NORCAL FIRE RELIEF: A ROUNDUP

Ladies and gentlemen, we have ourselves a disaster. We in wine country have been battling (or, in my case, fleeing) fires all week. I am safe and well, but my neighbors, friends, and colleagues need your help.

The following organizations assisting fire victims are either personally recommended by me or by friends/colleagues here in wine country. This list is by no means comprehensive. These organizations are primarily asking for money, not goods.

By and large, the list focuses on Sonoma County, as that’s where my resources lie. Feel free to add your own preferred charities (in any affected county) and I will update accordingly. Correct me where needed… It takes a village.

Thank you!

 

GENERAL FUNDS

Sonoma Resilience Fund
http://www.sonomacf.org/sonoma-county-resilience-fund/

Sonoma County Recovery
https://sonomacounty.recovers.org/

Napa and Sonoma County Fire Relief
https://www.gofundme.com/napa-sonoma-fires

Napa Valley Community Foundation
First launched by Napa Valley Vintners after the 2014 earthquake.
http://www.napavalleycf.org/fire-donation-page/

Disaster Relief Mendocino
http://www.communityfound.org/…/disaster-fund-for-mendocin…/

Choose from any GoFundMe here. https://www.gofundme.com/raise-funds/CAfirerelief

 

FOOD
Redwood Empire Food Bank
http://refb.org/

FISH (Friends in Sonoma Helping), food bank
http://www.friendsinsonomahelping.org/

Search for the food pantry of your choice: https://www.foodpantries.org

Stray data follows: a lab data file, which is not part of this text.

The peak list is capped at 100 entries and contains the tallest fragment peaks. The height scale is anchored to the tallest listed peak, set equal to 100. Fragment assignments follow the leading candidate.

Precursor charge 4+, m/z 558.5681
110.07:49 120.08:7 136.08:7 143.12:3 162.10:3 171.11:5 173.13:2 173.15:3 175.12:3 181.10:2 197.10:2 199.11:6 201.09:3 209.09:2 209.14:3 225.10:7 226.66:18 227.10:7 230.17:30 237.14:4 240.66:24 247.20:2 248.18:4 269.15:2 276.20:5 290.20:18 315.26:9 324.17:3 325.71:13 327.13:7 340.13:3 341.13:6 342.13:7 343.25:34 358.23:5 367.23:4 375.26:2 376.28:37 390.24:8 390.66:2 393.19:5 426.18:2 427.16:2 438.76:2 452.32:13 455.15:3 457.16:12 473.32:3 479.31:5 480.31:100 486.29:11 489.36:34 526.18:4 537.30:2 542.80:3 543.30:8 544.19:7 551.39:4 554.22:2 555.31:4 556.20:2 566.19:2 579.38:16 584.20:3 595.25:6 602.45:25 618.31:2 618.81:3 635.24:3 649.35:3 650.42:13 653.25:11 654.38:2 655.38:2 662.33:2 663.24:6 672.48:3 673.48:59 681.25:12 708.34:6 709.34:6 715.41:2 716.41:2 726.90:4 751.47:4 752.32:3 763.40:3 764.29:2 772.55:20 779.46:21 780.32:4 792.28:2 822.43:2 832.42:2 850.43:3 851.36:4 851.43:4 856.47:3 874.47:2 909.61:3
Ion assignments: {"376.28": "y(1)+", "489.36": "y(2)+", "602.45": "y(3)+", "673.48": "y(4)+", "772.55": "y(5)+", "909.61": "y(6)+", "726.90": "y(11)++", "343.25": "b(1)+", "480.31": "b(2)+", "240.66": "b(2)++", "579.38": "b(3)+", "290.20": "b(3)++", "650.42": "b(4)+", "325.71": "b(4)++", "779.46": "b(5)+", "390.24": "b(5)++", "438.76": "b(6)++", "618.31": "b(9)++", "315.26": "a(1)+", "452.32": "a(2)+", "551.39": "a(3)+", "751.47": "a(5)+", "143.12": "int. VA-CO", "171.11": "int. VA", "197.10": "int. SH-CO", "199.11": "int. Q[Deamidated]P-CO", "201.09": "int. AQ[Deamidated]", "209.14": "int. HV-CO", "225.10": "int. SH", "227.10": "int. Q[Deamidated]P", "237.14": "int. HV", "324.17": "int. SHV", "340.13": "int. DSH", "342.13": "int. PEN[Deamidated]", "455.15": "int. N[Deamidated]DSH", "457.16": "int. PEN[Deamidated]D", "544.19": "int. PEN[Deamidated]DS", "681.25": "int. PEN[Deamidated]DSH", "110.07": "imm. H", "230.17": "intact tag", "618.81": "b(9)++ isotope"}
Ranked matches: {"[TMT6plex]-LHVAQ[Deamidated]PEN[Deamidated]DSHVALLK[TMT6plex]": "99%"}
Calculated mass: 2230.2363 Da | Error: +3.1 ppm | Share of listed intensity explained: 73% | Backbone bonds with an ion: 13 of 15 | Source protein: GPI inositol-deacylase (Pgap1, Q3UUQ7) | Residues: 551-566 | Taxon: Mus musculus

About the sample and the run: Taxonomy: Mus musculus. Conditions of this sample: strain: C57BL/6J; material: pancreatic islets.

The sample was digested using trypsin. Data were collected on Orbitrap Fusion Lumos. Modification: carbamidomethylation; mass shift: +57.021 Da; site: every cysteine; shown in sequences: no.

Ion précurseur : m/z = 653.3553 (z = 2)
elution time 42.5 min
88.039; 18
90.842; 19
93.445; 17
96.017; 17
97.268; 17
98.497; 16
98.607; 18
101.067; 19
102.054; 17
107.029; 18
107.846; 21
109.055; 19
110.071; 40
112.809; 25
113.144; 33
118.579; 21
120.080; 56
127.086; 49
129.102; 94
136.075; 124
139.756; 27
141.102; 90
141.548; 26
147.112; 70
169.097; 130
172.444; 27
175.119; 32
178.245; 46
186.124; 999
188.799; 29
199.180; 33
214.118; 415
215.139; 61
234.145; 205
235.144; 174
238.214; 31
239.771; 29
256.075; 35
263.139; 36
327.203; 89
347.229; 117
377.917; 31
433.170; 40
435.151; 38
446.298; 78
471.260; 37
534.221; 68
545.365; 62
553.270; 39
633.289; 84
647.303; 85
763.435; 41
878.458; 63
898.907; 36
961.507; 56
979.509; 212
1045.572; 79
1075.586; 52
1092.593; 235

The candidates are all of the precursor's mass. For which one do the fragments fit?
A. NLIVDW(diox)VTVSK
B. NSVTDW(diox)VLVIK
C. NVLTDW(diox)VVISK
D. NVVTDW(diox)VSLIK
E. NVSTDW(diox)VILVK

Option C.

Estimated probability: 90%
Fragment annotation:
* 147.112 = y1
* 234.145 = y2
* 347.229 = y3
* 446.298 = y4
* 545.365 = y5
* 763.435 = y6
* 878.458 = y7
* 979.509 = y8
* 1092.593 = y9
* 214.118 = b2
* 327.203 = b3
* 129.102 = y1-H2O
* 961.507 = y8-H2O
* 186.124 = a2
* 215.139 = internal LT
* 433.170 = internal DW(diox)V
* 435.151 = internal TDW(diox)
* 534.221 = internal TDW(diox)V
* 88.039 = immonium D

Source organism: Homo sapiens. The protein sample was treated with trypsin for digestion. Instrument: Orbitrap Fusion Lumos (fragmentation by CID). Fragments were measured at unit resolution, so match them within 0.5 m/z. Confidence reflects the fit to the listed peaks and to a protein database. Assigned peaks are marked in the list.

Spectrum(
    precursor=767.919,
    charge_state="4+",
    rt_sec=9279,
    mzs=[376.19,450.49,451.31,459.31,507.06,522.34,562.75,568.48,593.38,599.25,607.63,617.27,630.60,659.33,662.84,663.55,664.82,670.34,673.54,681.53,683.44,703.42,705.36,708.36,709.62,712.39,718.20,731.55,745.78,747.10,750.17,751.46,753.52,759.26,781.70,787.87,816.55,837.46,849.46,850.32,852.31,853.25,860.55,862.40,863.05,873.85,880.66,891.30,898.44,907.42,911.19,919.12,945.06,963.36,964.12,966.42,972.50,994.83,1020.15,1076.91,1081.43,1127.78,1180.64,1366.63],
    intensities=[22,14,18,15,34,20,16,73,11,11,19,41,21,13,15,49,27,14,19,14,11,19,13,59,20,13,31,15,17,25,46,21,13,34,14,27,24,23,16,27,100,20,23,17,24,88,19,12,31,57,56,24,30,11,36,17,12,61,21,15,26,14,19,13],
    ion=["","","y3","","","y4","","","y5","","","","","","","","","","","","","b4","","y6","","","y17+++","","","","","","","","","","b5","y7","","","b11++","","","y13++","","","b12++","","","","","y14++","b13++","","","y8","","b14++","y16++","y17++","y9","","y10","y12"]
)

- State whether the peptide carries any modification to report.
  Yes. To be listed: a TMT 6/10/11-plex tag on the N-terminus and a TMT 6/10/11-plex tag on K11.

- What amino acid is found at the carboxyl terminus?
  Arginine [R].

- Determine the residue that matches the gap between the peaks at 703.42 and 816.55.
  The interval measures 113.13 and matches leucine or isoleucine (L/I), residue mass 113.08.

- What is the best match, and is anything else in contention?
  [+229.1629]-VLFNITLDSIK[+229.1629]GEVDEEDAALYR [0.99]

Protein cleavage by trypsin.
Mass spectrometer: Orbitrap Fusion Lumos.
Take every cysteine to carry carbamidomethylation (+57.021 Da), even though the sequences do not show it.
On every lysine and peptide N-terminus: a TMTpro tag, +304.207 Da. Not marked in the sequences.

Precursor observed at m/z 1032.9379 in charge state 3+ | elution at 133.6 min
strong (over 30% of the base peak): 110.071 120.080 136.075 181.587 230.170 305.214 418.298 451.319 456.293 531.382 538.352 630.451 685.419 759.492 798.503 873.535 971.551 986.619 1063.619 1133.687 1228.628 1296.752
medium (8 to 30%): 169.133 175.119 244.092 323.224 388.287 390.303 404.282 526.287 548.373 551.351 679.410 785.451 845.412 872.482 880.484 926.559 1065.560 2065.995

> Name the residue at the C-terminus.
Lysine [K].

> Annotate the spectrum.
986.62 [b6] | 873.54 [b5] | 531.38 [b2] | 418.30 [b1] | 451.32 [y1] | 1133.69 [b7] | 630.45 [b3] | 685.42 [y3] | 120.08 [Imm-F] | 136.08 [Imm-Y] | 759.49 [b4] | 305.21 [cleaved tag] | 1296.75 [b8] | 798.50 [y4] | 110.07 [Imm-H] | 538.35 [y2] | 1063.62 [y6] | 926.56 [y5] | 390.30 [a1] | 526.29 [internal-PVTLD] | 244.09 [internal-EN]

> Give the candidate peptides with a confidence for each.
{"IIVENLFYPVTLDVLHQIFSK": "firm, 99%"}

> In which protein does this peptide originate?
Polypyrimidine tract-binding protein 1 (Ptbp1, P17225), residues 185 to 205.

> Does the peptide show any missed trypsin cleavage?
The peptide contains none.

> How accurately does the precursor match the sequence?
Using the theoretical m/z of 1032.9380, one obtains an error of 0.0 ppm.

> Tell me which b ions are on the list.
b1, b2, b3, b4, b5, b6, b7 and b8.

GOODS

Here is a centralized Google Doc that so many of us here in wine country have used to help one another this week. Before you collect or ship goods, please check this document and make sure you are addressing a specific, current need.

https://docs.google.com/…/14ZhXDNaL260p5OempaFb…/mobilebasic

 

IMMIGRANT NEEDS

Latino Community Foundation
https://latino-community-foundation.networkforgood.com/…/38…

OLE Health
Providing health care for immigrant community
http://www.olehealth.org/

Graton Day Labor Center
This organization is setting up a fund to help victims of the fire who are undocumented. Send a check to their offices and mark it “UNDOCU-FUND”
http://www.gratondaylabor.org/

 

WINE

Sonoma Vintners & Growers have set up a program for vintners to help other vintners by offering resources such as tanks, storage space, skilled labor, housing etc. Winery folks, use this form to list your offerings, and they will be shared appropriately and privately:
https://docs.google.com/…/1FAIpQLSdzXi-INnZOEshQqP…/viewform

Buying any Northern California wine will help.

Buying from Cellar Angels will help extra. Proceeds go to support California Wildfire Relief: https://www.cellarangels.com/cha…/california-wildfire-relief

What’s Cooking

“Be ardent in your work, and you will find God in your cooking pots.” -St. Teresa of Avila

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Lloyd R. Moylan (1883-1963). “Navajo Women Cooking

Our 2016 Presidential election was nothing if not a call to action. With one of the lowest voter turnouts in history and a result that’s instilled fear and anger in most, this election has proven what we’ve been told all along: Our democracy only works when we do.